Thursday, January 11, 2007

More on the underdo strategy

Nowhere is the underdo strategy more active than in computer software. Thanks to Microsoft setting a high bar for pricing (and growing higher--see these new prices for Windows Vista and Office!), or deficient functionality, or both, they've left lots of space for companies to develop products that offer good or better value at a much lower (or zero) price point. Here's a short list:

Do you think Google sees this white space as an opportunity? You bet. They bought Writely and put together Google Docs & Spreadsheets as a way to grow into a market that has been Microsoft's alone. Yet now Microsoft is trapped in the position of the high-price competitor, offering loads of features that no one uses.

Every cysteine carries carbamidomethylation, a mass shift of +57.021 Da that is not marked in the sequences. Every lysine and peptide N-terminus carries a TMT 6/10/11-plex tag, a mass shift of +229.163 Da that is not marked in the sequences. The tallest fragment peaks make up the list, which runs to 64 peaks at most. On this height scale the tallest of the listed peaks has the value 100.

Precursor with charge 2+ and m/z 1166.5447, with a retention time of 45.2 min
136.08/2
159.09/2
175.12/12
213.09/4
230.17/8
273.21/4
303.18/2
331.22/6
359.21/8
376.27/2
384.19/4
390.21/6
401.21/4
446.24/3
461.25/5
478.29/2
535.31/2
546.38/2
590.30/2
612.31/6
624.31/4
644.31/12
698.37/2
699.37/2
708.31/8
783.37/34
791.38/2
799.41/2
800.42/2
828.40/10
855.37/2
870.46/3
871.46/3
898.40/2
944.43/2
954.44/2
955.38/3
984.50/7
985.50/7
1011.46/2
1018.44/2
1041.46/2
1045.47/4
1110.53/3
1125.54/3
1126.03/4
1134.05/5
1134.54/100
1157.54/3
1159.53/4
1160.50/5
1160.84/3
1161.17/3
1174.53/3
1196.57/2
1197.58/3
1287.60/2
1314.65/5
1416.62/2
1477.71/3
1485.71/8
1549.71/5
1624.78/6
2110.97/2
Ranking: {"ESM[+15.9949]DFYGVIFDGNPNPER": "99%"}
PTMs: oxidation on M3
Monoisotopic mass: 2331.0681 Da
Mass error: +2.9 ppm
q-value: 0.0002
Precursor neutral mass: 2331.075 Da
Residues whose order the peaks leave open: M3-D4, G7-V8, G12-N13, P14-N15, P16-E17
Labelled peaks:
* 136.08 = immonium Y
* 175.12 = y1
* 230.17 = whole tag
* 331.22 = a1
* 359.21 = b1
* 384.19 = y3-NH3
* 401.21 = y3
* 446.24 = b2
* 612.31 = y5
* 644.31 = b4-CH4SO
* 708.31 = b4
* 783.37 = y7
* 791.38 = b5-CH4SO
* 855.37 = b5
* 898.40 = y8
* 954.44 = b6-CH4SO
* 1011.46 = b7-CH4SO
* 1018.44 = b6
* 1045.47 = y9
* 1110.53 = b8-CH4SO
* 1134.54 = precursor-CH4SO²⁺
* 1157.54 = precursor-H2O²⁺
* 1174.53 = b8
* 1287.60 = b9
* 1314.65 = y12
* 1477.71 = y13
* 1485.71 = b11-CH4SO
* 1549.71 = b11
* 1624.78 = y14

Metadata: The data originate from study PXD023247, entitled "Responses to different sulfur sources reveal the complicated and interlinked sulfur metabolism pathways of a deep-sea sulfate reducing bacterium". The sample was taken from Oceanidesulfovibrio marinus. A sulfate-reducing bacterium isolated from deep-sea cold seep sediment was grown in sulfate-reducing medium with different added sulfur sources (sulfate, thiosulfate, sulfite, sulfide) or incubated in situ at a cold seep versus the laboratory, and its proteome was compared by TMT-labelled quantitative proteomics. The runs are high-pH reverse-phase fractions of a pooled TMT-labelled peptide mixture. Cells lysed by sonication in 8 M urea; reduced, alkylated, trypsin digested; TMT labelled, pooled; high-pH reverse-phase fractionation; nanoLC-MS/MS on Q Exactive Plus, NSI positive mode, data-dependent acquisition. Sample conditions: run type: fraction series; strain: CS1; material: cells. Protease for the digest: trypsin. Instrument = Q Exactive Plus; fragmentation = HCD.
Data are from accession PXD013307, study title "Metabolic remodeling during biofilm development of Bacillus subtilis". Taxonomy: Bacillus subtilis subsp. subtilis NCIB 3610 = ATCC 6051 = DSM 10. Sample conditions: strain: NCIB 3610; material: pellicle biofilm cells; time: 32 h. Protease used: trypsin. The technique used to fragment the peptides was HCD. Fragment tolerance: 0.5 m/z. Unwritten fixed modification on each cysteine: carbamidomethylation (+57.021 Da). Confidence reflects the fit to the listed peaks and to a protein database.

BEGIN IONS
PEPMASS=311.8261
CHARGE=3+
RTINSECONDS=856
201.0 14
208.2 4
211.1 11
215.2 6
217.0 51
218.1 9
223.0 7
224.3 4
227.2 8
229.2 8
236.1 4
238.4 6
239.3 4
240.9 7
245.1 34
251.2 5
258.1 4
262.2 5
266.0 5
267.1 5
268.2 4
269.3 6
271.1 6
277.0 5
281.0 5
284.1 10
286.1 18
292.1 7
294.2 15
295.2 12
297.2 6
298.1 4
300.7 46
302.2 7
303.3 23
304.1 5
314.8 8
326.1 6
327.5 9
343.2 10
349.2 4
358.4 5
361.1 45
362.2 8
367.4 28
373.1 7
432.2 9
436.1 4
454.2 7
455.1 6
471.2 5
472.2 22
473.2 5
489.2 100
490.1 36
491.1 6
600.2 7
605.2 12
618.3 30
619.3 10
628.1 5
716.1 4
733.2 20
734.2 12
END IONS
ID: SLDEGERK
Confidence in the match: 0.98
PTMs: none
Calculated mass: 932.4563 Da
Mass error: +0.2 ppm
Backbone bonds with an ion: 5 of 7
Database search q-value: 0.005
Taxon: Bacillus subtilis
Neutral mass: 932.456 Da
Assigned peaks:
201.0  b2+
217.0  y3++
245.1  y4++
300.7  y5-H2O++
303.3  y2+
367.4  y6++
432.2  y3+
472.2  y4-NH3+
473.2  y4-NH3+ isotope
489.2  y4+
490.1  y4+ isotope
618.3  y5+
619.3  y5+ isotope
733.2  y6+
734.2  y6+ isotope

In an example of how things have changed, I use exactly two pieces of Microsoft software: Windows XP and Media Player (and that only when I have to).

And I'm not a cutting-edge tech guy, either.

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Kaj Kandler said...

Question: What feature would bring the largest productivity increase in office applications?

Think about your answer for a moment before you read my answer in the next comment.

Kaj Kandler said...

Better documentation and user-support !

Specifically, documentation, help, knowledge bases, etc. that is user centric and not application centric. Right now, each application develops its own language for documentation purposes. Every logical object, field and dialog gets its name and these names are used consistently.

Users, think reading software documentation requires learning a foreign language.

Here is my approach to help non technical users: Plan-B for - professional support for the rest of us!

Let me know what you think.